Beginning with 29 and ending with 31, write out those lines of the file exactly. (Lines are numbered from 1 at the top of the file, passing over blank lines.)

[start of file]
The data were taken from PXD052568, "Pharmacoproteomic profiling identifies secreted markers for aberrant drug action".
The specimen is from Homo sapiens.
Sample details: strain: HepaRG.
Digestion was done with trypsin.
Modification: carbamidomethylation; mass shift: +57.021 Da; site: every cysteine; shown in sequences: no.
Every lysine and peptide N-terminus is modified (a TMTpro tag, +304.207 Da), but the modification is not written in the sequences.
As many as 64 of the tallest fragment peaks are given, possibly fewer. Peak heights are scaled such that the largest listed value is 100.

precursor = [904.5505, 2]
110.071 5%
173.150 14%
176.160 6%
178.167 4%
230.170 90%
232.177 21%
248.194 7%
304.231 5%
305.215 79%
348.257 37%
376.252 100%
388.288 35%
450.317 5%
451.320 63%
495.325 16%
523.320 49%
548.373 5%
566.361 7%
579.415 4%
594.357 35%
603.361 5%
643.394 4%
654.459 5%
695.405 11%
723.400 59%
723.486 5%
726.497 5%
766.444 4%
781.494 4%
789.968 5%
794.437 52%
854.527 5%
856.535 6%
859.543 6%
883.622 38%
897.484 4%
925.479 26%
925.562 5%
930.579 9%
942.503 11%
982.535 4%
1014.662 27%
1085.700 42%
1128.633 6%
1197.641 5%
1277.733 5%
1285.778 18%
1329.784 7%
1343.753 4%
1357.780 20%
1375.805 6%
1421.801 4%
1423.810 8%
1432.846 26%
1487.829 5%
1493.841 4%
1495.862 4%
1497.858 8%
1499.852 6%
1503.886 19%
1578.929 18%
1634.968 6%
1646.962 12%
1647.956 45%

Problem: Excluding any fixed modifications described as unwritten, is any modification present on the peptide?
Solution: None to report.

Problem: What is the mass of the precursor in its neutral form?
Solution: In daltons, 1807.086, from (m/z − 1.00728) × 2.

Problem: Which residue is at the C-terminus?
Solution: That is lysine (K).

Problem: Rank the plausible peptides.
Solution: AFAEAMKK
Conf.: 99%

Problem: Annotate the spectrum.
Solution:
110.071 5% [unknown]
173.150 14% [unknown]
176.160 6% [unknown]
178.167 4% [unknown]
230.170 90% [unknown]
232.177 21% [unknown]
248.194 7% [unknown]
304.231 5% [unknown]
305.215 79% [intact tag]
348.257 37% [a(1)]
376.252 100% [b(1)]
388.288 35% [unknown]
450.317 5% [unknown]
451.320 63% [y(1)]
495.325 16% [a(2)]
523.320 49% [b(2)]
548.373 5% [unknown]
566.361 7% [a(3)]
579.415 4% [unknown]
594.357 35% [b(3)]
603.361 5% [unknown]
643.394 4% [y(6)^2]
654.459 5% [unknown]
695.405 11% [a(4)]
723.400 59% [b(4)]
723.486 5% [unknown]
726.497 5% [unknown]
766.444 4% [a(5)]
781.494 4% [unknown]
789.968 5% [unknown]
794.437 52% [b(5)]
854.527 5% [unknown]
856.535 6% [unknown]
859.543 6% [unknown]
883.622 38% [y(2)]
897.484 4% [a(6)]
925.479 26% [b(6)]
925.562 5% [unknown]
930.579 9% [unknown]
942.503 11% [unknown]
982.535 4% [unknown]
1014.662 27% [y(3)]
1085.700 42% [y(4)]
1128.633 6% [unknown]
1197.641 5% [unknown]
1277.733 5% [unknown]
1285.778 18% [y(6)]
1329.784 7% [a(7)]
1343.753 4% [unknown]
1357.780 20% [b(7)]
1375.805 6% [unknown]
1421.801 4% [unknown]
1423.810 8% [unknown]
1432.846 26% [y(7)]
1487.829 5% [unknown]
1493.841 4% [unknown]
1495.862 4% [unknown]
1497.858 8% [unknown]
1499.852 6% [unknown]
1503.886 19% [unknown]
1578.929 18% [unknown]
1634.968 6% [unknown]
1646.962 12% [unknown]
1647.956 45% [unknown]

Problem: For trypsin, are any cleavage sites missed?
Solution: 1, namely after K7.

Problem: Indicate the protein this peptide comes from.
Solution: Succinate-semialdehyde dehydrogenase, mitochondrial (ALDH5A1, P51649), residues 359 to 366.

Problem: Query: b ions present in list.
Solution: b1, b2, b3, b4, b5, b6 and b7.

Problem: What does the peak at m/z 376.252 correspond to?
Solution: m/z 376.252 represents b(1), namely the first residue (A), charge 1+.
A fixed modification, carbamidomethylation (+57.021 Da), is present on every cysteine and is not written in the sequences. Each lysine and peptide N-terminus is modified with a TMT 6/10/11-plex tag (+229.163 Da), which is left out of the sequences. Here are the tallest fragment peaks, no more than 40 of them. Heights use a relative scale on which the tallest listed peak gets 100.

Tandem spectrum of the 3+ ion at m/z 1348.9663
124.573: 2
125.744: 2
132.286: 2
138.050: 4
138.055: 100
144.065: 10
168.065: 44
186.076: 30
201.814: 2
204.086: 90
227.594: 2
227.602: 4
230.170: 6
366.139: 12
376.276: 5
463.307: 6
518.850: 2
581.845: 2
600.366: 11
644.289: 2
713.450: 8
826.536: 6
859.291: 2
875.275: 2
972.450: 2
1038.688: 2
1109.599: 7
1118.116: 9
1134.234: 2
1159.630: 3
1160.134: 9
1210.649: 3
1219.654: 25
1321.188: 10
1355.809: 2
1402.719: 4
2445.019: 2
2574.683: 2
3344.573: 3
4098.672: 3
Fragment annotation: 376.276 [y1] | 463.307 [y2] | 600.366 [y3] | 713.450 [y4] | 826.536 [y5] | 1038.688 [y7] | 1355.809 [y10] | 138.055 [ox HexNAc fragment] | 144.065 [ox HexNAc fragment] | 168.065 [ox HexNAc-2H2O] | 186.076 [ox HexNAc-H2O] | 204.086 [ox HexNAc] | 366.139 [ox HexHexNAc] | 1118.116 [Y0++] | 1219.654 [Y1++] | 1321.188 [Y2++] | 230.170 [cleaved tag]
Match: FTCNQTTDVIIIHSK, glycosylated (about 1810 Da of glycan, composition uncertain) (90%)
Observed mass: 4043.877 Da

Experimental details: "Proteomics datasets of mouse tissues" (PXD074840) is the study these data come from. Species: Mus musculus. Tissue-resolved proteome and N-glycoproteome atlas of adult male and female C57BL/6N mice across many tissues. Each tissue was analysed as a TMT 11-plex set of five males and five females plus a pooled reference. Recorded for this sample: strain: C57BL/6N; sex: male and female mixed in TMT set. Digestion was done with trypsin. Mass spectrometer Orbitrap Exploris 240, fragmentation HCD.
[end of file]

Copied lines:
603.361 5%
643.394 4%
654.459 5%